From the Rangers' point of view, Yu Darvish's acclimation to the U.S., and the Major Leagues in particular, has been about as seamless as they could have hoped when they invested $111.7 million for his services. "The thing is," general manager Jon Daniels said, "he gets it." Understand, Darvish had attained rock-star status in his native Japan (with the flowing locks that suit that status), and so ego could have accompanied him on his trans-Pacific journey to the American League West.
Thankfully, it did not. "He doesn't want special treatment," Daniels said. "The [Daisuke Matsuzaka] contract, which, obviously, we looked at [for comparison], had almost $400,000 in perks packages, with drivers and cars and housing allowances. [Darvish's] message to us was, 'Does the rest of the team get it? No? Then I don't want it.'" So Darvish is just one of 25 men in the Rangers' locker room -- albeit the only one who has about 25 men and women covering his every move for Japanese news outlets. And fitting in with the other 24 has not been an issue at all. "He works on his English, he works on his Spanish, he jokes around with everyone," second baseman Ian Kinsler said. "He's great in the clubhouse. He loves to play baseball, he loves to compete. You do that on this club, and you don't take yourself too seriously, and you're going to be just fine." But acclimating to life on a Major League mound is an ongoing process for the 25-year-old. Darvish, scheduled to start Tuesday against the Yankees in Arlington, showed improvement in each of his previous three outings in terms of results. On Thursday night in Detroit, he held a potent Tigers lineup to one run on two hits over 6 1/3 innings to post his second victory. "It's hard to be perfect right now," Darvish said afterward through his interpreter, "but I think I am steadily going in the right direction of getting better." Even so, he is still looking for the command that was a hallmark of the dominance he displayed in Japan. According to data on Fangraphs.com, Darvish has thrown first-pitch strikes to just 48.8 percent of the 88 batters he's faced -- well below the league average of 59.2 percent. Because of this, Darvish has not been taking full advantage of his deep arsenal of pitches. "The biggest thing is going to be strike one," Daniels said. "He needs to get that so they can't sit on his fastball." Darvish's stuff has come as advertised. His variety of fastballs -- a four-seamer, two-seamer and cutter -- ranges from 88-95 mph, his slider averages 83 mph and he can throw a curveball at speeds ranging anywhere from the mid-60s to 80 mph -- a devastating distinction in speeds. Add it all up, and that's a potentially elite repertoire. Again, though, if Darvish is consistently working from behind in the count, the effect of these weapons is compromised because the opposing batter can just wait for a fastball over the plate. That's the primary reason opposing batters have made contact on 81.6 percent of the pitches they've swung at when facing Darvish. More to the point, they've laid off 58 percent of the pitches he's thrown -- a mark that's higher than the league average. So as Darvish continues to adjust to the improved competition (and what better way to get a taste of the bigs than to face the Tigers and Yankees in consecutive starts in your first month?), he needs to trust his stuff and do a better job of attacking the zone. Even in his solid start against the Tigers, he walked five and needed 121 pitches to get through 6 1/3 innings. "He's got a lot of good pitches," pitching coach Mike Maddux said. "He has five good pitches, and his breaking stuff is above average. His velocity is good, his delivery is sneaky. It all adds up to plus stuff across the board." Over time that stuff is expected to take Darvish -- and the Rangers -- a long way. Darvish obviously hasn't performed like an upper-echelon starter yet, and the rolling Rangers haven't needed him to, nor did they expect him to do so right out the gate. But the investment the club made in him means the expectation level is high, and so Darvish's adaptation and acclimation will be monitored closely. "I think he's trying to figure out which of his weapons work the best here," Daniels said. "He's facing bigger men, stronger men. It's the same game but with different nuances, and he's adjusting to those. You see the intangibles, the makeup. He's earned the respect of his teammates. The bottom line is that the physical ability is going to play. And when the makeup and intangibles are there, that's going to give him a leg up and help with the transition." The next step in that transition comes on Tuesday.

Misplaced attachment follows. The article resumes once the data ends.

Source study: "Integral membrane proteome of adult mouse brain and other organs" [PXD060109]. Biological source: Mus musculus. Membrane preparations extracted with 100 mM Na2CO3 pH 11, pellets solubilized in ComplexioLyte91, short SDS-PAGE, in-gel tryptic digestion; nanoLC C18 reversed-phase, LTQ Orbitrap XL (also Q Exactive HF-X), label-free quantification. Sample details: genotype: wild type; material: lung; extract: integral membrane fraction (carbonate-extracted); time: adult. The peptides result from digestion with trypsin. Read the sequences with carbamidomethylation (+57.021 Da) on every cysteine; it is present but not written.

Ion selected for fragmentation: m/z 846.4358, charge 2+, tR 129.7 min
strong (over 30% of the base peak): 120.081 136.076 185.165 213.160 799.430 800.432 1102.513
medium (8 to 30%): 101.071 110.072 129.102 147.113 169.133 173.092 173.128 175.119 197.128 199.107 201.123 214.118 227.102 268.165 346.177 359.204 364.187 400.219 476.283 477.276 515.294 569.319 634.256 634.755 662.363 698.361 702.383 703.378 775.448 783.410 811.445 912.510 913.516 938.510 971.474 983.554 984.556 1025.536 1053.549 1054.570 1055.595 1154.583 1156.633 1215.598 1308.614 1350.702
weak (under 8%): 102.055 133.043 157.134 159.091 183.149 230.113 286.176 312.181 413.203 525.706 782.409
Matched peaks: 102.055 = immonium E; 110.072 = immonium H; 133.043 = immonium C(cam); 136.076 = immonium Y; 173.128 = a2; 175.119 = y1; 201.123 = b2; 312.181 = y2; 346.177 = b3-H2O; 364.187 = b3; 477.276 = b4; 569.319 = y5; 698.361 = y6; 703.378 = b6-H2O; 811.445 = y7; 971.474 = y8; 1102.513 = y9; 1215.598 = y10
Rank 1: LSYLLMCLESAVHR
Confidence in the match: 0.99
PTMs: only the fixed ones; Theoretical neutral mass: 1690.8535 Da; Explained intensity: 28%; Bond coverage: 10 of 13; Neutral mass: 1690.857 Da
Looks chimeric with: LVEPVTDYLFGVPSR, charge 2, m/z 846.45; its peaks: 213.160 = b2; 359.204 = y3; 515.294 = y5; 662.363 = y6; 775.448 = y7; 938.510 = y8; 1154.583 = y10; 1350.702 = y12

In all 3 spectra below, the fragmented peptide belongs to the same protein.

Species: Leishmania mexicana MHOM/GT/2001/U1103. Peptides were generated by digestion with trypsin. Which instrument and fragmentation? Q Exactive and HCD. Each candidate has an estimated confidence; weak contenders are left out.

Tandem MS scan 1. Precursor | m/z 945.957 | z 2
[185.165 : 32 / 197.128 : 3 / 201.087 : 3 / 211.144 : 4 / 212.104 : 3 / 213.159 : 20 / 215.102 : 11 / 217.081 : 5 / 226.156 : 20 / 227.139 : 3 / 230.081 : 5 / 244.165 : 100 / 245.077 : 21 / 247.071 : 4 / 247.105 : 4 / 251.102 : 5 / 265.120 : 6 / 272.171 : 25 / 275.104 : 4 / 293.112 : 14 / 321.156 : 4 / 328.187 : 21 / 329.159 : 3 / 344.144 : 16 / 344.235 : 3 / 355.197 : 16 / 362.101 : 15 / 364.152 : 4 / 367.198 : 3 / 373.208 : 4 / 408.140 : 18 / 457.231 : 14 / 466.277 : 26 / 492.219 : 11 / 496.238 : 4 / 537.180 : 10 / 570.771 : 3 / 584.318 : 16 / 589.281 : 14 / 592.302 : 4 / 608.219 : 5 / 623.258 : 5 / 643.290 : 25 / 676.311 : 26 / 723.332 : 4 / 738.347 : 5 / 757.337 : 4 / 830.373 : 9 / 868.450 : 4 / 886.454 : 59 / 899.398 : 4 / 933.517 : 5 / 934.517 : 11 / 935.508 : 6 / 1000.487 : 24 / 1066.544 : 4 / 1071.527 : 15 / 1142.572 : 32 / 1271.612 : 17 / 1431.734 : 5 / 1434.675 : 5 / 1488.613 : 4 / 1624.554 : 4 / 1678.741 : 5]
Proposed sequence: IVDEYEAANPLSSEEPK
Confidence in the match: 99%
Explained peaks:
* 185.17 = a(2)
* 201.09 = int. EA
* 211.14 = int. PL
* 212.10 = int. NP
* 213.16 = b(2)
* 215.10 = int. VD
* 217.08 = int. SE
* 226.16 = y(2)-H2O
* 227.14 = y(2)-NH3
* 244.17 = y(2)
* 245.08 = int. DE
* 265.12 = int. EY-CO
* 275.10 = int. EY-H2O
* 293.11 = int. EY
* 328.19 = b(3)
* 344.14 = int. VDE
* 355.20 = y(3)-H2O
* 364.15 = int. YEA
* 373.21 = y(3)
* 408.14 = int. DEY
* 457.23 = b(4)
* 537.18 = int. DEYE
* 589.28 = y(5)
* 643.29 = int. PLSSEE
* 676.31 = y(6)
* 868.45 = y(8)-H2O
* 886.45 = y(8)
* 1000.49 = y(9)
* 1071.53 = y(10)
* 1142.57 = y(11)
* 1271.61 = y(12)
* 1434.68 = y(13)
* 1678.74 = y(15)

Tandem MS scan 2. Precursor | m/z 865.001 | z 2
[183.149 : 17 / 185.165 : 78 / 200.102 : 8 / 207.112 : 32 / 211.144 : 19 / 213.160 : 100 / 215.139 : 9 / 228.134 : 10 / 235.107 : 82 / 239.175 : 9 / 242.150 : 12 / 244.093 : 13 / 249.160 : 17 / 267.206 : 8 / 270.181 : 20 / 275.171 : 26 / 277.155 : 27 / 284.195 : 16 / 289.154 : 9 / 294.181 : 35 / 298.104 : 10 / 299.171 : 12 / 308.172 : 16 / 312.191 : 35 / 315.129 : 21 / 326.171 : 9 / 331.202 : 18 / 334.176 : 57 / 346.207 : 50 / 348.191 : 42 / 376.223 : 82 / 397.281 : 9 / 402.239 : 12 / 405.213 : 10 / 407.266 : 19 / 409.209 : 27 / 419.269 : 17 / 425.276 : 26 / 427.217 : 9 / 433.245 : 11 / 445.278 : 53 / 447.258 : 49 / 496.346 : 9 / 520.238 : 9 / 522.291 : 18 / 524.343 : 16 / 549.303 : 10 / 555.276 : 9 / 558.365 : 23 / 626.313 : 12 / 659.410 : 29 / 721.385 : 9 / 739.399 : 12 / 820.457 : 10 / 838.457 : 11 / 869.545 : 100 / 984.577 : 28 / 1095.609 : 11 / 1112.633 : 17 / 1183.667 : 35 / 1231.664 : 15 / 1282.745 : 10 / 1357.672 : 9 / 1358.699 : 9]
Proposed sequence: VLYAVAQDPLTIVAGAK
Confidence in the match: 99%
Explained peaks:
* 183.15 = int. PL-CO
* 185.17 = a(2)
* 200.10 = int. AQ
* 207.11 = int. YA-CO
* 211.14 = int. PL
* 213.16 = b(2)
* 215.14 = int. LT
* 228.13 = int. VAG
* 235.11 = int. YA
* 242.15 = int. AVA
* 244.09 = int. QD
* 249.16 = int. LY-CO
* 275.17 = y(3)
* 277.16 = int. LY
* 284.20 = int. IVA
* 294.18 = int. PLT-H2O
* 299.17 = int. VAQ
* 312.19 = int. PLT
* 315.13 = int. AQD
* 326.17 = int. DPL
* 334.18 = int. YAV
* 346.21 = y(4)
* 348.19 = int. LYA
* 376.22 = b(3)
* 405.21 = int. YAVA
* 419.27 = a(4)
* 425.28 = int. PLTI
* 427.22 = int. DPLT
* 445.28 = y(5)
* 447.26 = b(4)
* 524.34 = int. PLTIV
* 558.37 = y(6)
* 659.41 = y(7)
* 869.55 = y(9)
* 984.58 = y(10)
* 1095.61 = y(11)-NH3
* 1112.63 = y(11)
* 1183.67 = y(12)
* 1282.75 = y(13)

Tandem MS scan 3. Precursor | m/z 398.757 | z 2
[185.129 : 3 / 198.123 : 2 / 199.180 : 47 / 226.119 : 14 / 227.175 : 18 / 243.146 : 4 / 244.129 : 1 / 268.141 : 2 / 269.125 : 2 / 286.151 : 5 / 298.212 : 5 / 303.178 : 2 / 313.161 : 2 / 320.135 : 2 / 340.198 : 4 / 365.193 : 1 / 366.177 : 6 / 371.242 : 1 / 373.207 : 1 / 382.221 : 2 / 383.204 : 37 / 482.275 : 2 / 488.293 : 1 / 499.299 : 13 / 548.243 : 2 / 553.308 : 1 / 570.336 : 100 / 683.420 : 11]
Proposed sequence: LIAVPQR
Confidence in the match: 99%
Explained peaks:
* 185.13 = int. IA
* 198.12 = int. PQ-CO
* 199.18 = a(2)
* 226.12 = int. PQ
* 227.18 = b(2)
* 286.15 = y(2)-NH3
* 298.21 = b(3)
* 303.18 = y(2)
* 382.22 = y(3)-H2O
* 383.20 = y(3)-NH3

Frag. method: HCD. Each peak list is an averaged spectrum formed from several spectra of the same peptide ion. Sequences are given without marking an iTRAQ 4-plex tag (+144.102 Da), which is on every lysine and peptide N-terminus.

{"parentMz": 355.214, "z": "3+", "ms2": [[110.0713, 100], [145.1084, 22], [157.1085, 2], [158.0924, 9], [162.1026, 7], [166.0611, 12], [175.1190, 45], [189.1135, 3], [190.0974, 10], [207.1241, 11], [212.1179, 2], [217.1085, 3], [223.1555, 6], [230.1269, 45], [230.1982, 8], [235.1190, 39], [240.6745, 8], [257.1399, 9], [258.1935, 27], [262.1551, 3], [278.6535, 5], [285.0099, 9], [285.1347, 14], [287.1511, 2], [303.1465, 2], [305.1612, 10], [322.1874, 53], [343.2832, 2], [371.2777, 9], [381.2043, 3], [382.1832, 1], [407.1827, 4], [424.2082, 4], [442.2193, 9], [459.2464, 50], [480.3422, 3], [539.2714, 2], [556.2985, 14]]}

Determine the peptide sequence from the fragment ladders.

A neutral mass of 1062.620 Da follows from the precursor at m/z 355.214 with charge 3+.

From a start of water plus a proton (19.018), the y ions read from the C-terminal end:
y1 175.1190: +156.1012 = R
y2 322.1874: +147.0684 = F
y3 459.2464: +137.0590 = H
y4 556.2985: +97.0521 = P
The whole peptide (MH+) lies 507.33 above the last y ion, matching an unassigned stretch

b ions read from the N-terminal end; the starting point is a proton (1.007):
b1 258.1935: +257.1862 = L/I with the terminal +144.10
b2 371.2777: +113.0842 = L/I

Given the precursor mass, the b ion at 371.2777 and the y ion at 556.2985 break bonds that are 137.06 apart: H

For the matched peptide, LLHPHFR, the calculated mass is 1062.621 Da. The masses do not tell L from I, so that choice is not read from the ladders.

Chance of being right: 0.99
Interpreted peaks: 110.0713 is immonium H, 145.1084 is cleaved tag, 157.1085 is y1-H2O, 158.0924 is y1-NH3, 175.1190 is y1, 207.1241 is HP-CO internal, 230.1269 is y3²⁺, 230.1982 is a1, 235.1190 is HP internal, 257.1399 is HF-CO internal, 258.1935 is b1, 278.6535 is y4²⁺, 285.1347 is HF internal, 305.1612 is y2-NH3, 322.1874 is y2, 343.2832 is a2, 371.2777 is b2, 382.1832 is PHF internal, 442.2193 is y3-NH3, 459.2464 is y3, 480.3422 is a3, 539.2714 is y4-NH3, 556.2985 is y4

Anthony Castrovince is a reporter for MLB.com. Read his columns and his blog, CastroTurf, and follow him on Twitter at @Castrovince. This story was not subject to the approval of Major League Baseball or its clubs.